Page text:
Before 1997, the rate of physical investment was high. From 1997 to 2009, the rate dropped drastically. In particular, during the 2000s, the average rate of physical investment fell below the depreciation rate of physical asset capital, about 8%. After 2011, the rate of physical investment recovered, but it has not reached the pre-1997 level. Why haven’t Japanese firms sufficiently increased physical asset investment?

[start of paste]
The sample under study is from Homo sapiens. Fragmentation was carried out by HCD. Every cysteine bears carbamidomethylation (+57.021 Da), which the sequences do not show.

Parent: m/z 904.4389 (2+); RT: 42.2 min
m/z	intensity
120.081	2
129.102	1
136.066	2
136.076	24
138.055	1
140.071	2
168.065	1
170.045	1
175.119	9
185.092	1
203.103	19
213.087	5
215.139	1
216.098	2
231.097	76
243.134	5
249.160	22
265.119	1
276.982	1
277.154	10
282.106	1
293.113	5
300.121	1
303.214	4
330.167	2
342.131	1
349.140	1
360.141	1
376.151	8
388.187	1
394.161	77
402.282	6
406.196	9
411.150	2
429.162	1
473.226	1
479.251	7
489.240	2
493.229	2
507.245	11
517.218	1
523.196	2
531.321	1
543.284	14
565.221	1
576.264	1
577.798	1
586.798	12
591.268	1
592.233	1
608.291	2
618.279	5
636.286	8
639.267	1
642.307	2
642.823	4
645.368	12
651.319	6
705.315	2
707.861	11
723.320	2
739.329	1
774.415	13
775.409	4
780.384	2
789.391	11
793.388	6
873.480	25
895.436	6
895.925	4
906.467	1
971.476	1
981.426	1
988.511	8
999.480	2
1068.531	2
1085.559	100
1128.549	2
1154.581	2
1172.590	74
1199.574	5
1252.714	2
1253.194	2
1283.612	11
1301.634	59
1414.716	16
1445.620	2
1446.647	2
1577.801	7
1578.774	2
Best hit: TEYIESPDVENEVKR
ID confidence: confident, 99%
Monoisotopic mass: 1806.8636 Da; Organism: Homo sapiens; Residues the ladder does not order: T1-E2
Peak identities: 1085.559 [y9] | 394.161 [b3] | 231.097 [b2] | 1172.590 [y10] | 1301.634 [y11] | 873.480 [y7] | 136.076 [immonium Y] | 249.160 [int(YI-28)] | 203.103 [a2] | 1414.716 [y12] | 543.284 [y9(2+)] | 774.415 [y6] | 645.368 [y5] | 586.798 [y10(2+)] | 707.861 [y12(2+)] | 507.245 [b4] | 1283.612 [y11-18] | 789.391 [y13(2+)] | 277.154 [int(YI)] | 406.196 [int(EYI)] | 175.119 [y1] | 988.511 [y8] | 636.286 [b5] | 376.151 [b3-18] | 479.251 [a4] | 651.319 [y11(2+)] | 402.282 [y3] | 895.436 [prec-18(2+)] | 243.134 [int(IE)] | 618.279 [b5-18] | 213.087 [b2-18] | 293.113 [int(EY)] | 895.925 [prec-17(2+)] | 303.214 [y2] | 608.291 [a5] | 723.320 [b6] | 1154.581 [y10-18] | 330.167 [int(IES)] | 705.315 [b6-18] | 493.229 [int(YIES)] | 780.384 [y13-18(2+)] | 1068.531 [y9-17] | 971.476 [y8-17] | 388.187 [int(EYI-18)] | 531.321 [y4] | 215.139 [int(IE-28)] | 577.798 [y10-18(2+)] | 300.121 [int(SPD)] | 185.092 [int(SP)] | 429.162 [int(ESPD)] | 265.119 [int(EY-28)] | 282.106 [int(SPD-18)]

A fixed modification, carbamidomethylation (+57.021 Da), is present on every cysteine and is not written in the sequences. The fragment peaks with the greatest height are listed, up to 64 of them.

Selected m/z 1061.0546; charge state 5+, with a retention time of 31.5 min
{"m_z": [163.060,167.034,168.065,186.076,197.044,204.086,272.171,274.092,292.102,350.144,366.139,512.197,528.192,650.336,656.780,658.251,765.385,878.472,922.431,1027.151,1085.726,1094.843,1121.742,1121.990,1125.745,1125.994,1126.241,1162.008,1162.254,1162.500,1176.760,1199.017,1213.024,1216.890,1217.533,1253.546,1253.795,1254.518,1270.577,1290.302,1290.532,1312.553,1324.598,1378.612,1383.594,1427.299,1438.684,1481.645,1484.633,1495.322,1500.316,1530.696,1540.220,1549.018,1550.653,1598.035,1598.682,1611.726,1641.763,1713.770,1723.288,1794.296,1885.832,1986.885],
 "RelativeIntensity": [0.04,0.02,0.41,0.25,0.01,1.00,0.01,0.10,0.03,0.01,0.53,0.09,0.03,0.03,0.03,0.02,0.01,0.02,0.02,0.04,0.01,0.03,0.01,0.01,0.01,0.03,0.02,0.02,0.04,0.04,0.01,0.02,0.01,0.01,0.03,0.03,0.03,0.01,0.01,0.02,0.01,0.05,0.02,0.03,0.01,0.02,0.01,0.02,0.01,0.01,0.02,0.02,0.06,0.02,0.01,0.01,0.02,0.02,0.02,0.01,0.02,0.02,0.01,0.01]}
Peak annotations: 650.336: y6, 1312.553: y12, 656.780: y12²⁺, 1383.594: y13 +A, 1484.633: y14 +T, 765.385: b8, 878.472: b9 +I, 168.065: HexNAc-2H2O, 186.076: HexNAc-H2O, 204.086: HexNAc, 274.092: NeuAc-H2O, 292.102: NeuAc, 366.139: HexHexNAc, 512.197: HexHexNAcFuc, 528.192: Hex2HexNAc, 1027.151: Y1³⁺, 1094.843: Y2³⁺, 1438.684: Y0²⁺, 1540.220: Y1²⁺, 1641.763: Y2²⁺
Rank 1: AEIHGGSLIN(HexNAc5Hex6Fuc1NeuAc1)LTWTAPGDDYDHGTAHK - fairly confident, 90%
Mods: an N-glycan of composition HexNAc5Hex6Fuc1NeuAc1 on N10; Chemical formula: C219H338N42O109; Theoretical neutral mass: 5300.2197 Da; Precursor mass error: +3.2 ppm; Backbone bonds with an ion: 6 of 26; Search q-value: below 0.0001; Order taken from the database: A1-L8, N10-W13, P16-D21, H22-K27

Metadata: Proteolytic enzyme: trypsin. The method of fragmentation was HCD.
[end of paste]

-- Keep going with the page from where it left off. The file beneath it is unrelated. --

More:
The problem of weak investment in physical assets like this has been a common problem among advanced countries since the global financial crisis. Gutiérrez and Philippon (2017) and Crouzet and Eberly (2018) argue that shifting to intangible asset investments causes lower physical investment. Corporate earnings are the result of both physical assets and intangible assets, which are not observable. Evaluating corporate earnings based only on physical assets overestimates the contribution of physical assets by ignoring unobservable, intangible assets. Therefore, there may be a significant relationship between the shortage of physical investment and investment in intangible assets. Gutiérrez and Philippon (2017) and Crouzet and Eberly (2018) show that weak physical investment in the US is a problem of mismeasurement, as intangible assets are unmeasured. Various studies demonstrate the recent trend of stagnation in physical investment. Zhang (2020) reached a similar conclusion in the UK. Miyagawa and Ishikawa (2021) confirmed this relationship using industrial databases (the JIP database and EU KLEMS database).